The idea of driving a nail into the ground may seem like a strange one. But it is a traditional practice in petanque to drive nails into the ground to hold strings and backboards (boards for wooden surrounds) in place.
One of the grand traditions of petanque are pictures and postcards of Fanny. In this one, I’d like to direct your attention to the backboards on the ground. Note that they are being held in place by big nails.
Now that we’re in the 21st century, rebar (with safety caps) seems to be replacing big nails as the fastener of choice for wooden surrounds.
Here is a video from Spain. Starting at the 1-minute mark, it shows them stringing a piste using red wooden pegs. Perhaps that’s the way they traditionally do it in Spain, but I’d call that a trip hazard. Better to lay out a piste with nails and string.
Here is an interesting video of what happens when you pit a team of expert pointers against a team of expert shooters.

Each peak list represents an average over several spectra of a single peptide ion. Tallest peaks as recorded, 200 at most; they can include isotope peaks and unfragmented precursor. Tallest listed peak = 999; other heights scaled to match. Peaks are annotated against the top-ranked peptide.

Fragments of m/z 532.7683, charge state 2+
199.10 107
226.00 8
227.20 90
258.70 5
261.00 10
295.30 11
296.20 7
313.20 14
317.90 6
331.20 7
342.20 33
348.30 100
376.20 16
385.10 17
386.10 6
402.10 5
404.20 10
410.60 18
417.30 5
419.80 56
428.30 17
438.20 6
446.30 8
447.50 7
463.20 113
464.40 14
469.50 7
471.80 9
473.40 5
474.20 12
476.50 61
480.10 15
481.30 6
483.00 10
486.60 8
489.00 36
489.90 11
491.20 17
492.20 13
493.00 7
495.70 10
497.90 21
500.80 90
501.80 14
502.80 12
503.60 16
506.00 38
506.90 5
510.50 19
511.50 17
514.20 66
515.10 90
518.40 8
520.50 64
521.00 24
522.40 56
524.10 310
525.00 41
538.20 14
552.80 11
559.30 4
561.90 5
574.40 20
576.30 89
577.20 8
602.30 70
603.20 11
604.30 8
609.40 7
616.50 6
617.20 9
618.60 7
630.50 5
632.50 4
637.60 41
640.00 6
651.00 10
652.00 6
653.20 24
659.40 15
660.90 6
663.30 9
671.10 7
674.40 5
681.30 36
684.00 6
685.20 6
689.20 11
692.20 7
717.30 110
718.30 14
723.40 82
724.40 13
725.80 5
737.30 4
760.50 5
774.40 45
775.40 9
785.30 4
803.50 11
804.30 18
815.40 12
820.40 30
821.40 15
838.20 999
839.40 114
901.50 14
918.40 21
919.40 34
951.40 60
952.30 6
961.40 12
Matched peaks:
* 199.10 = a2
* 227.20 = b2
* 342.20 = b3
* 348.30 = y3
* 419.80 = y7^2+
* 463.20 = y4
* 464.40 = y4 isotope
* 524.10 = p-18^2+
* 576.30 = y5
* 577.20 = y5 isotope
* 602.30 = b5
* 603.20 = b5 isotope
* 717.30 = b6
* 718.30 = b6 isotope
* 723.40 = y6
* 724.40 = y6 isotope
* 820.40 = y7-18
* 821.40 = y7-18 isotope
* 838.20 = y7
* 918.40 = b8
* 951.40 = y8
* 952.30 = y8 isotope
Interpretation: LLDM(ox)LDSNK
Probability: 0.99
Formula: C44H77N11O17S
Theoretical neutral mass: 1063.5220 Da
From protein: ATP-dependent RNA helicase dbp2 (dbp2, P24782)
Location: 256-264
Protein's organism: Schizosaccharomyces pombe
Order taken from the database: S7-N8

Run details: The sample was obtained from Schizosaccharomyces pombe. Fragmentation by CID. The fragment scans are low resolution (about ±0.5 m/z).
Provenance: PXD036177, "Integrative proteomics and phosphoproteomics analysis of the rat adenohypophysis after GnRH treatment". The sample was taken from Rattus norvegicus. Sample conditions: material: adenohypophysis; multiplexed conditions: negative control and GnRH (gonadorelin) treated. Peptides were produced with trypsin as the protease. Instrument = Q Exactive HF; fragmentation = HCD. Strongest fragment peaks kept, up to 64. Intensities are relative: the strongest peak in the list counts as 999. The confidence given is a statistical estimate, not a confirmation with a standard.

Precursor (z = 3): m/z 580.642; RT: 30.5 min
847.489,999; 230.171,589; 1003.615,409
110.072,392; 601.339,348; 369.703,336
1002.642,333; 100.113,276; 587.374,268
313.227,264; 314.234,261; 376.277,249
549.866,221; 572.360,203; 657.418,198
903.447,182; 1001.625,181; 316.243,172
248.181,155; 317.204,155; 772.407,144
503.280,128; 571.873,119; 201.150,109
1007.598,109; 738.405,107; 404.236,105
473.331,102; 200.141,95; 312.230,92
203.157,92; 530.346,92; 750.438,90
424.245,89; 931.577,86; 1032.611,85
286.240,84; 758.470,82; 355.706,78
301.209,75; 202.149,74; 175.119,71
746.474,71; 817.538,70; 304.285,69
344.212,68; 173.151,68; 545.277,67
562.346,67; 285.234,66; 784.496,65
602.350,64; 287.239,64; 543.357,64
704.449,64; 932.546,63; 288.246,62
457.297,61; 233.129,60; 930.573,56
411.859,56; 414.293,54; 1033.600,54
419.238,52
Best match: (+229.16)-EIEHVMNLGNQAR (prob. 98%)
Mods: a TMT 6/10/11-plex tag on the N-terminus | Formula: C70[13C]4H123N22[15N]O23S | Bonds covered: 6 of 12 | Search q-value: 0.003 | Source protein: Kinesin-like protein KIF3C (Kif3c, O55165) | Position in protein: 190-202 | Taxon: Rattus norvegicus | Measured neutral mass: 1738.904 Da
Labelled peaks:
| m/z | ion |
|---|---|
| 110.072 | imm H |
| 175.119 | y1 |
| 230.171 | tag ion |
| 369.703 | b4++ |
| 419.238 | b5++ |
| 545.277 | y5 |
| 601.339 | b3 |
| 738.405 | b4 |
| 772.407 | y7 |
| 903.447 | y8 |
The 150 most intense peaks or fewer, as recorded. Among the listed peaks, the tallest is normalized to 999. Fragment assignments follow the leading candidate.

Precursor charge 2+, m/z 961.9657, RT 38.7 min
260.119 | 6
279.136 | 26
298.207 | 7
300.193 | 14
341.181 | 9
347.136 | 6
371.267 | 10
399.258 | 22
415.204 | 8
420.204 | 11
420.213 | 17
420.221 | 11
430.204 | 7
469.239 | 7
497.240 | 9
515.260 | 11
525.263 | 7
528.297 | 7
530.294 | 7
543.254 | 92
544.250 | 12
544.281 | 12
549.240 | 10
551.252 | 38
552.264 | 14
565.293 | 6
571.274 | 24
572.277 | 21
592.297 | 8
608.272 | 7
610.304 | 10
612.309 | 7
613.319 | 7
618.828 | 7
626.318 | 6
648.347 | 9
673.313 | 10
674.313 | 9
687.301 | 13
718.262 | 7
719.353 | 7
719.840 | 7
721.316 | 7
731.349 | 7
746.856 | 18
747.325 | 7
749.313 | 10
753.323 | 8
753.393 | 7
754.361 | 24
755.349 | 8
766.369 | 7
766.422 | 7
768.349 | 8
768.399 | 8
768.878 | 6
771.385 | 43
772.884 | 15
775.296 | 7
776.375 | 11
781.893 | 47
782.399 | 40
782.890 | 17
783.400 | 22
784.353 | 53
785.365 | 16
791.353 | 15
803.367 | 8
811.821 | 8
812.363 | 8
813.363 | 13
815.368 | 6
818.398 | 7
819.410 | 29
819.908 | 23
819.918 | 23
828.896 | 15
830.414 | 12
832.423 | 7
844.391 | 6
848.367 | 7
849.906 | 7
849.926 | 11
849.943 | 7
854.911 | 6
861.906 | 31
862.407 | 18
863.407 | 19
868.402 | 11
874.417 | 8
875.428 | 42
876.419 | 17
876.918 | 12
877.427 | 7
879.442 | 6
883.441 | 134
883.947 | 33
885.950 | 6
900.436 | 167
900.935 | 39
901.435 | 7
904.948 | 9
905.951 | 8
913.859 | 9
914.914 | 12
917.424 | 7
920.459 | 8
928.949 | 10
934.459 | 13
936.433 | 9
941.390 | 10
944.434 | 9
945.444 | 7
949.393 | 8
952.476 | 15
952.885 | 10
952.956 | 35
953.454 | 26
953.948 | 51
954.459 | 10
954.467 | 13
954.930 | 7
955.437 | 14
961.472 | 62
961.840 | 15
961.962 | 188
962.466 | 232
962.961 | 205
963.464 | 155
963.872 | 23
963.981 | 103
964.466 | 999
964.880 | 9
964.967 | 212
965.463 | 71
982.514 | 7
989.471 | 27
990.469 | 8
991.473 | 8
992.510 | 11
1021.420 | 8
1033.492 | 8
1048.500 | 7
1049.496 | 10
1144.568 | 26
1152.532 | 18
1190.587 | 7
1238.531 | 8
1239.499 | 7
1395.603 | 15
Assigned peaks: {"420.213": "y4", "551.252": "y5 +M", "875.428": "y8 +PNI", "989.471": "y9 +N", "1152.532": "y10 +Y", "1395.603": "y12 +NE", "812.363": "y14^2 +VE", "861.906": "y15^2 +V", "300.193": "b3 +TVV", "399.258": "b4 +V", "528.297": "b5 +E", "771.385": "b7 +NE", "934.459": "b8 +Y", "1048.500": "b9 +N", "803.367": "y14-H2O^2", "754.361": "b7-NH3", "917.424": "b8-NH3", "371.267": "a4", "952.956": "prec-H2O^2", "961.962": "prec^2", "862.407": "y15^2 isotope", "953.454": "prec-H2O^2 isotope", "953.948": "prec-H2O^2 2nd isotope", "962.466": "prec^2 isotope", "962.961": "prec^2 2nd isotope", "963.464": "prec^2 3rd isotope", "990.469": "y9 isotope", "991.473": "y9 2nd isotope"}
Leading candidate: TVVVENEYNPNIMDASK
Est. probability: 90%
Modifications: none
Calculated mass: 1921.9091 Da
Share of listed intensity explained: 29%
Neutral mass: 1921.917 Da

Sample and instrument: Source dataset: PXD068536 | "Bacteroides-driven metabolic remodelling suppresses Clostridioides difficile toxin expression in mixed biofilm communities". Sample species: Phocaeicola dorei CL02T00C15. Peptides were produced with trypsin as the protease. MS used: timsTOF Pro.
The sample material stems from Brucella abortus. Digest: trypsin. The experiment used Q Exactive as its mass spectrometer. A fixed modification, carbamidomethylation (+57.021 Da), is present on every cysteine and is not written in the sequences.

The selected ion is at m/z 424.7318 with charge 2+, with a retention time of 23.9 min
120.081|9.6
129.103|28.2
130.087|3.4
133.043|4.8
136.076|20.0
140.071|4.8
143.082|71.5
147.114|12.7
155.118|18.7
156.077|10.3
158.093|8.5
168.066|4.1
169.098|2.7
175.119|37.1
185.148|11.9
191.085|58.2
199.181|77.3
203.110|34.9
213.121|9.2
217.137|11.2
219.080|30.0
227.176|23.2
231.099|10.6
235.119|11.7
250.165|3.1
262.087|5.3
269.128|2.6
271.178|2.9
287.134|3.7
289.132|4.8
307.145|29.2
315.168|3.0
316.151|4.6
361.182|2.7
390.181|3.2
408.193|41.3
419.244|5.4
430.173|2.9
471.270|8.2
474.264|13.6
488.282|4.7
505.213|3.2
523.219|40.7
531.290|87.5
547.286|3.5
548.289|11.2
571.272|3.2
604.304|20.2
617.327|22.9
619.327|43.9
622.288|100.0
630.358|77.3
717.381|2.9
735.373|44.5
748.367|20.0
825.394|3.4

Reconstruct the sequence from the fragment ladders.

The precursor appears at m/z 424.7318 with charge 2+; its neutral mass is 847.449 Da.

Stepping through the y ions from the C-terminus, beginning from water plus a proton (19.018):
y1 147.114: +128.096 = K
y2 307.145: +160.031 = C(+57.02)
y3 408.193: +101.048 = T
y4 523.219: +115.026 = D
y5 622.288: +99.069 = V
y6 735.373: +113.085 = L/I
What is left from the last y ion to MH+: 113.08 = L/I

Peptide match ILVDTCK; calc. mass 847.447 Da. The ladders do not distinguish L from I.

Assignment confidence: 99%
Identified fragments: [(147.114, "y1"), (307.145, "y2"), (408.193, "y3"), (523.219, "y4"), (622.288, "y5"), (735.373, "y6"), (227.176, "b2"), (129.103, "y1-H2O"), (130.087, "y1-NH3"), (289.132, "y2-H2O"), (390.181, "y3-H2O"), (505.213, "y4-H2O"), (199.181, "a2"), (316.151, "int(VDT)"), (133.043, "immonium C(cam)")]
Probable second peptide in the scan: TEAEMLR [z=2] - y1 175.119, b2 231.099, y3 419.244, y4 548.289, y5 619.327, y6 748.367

I first saw this clip a few weeks ago, and haven’t been able to get it out of my mind. I found it very thought-provoking and just a little bit shocking. It is 8 minutes long, but it is important to watch every second to understand exactly what you are seeing.
I was reminded of it again yesterday when I discovered Colin Stewart’s petanque blog and read his post on Shooting is Fundamental in which he writes “All too often we see players elect to point (because they think it is easier or safer to) when a shoot would make things a lot better.”
And I keep wondering what the Thai team should have done. Thailand never changed its strategy. Every time Madagascar shot the Thai boule, and every time Thailand chose to point again.
The Thai team is an excellent team. They can shoot too. Surely, I think, there must have been something that the Thais could have done to turn the tables on Madagascar’s shooters. But I don’t know what it could have been.